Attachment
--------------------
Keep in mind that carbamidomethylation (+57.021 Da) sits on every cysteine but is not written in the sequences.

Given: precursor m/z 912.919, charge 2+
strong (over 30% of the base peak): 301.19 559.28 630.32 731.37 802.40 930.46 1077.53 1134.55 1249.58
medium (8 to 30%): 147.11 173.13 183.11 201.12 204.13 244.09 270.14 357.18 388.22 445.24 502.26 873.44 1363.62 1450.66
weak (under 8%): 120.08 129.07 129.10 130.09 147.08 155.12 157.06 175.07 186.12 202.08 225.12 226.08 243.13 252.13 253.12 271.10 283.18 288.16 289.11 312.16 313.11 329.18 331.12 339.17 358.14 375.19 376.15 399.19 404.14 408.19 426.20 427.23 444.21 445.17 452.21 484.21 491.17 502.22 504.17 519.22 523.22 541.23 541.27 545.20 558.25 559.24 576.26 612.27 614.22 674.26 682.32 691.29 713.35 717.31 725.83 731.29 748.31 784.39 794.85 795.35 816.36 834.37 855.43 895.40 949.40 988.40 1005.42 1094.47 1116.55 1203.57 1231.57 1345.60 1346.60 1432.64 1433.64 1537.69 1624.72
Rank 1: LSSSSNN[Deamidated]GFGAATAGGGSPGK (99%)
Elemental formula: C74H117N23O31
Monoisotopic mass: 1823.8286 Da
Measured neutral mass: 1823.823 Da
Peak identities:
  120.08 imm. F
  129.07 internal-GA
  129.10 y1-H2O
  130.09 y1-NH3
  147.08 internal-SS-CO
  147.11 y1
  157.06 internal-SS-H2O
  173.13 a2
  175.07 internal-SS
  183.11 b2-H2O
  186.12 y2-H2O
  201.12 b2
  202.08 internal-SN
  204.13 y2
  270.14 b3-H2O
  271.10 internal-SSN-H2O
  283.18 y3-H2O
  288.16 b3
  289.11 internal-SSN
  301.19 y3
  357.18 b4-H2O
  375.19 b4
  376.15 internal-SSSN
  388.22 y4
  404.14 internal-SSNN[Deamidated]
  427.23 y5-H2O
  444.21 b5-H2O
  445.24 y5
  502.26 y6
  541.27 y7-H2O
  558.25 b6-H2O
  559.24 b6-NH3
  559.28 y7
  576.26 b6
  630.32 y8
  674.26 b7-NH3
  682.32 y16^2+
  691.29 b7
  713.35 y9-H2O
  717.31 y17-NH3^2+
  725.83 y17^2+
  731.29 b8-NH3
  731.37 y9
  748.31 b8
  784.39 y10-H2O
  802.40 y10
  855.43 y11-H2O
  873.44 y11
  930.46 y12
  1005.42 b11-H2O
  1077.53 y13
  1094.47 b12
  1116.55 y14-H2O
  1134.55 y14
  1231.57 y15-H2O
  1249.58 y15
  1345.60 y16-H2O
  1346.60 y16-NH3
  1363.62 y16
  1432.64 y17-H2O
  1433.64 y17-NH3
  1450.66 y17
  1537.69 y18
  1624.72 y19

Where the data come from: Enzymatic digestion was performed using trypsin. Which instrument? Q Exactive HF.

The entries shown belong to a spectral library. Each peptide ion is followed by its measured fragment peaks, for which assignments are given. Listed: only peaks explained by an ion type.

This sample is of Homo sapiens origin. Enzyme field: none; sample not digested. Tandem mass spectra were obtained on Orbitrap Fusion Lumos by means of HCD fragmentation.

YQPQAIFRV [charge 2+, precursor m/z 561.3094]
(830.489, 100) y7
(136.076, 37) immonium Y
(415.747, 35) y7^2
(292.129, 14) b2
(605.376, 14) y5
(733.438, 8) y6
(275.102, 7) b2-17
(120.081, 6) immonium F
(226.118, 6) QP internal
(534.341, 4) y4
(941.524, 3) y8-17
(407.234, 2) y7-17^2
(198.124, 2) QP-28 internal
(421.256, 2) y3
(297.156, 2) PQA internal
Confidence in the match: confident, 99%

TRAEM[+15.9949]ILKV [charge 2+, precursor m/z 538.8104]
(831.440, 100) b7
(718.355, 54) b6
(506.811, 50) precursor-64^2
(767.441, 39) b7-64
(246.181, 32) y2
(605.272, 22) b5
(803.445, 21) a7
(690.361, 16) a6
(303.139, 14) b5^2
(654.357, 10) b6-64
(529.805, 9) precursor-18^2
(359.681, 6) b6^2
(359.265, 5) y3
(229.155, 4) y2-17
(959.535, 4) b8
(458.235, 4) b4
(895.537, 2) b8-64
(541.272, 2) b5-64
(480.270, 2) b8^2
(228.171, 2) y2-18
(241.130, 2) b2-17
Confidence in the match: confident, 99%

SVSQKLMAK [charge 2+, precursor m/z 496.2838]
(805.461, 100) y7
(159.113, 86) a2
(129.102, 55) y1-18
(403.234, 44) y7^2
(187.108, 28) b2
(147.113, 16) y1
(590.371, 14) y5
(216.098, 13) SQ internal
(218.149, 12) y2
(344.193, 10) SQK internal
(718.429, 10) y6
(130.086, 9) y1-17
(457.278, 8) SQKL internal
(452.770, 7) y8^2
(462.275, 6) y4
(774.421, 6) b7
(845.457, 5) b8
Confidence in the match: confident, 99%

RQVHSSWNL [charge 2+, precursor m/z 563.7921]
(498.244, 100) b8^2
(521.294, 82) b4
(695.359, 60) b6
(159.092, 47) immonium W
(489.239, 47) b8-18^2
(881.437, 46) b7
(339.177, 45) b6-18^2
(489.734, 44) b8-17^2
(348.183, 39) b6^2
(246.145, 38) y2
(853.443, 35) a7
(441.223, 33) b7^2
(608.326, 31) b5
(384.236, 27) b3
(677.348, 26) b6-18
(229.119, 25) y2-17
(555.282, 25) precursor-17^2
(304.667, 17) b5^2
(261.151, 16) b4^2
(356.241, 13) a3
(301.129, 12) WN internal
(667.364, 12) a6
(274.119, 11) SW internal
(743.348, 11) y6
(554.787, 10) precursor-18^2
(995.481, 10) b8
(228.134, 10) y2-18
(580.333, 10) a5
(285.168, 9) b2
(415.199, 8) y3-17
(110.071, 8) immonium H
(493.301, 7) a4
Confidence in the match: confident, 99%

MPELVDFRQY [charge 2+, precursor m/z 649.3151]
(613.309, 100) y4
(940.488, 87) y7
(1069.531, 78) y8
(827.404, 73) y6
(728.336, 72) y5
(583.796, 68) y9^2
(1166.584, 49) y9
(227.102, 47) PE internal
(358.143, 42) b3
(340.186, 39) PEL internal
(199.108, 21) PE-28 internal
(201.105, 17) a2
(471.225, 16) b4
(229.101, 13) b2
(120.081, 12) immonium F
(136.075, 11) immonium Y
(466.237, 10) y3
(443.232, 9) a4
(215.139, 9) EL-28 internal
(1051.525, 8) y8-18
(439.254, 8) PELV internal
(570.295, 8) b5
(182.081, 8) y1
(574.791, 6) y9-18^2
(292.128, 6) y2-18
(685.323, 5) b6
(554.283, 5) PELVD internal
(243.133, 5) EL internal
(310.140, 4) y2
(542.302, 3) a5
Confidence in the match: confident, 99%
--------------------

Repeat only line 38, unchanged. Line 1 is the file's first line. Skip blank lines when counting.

  445.24 y5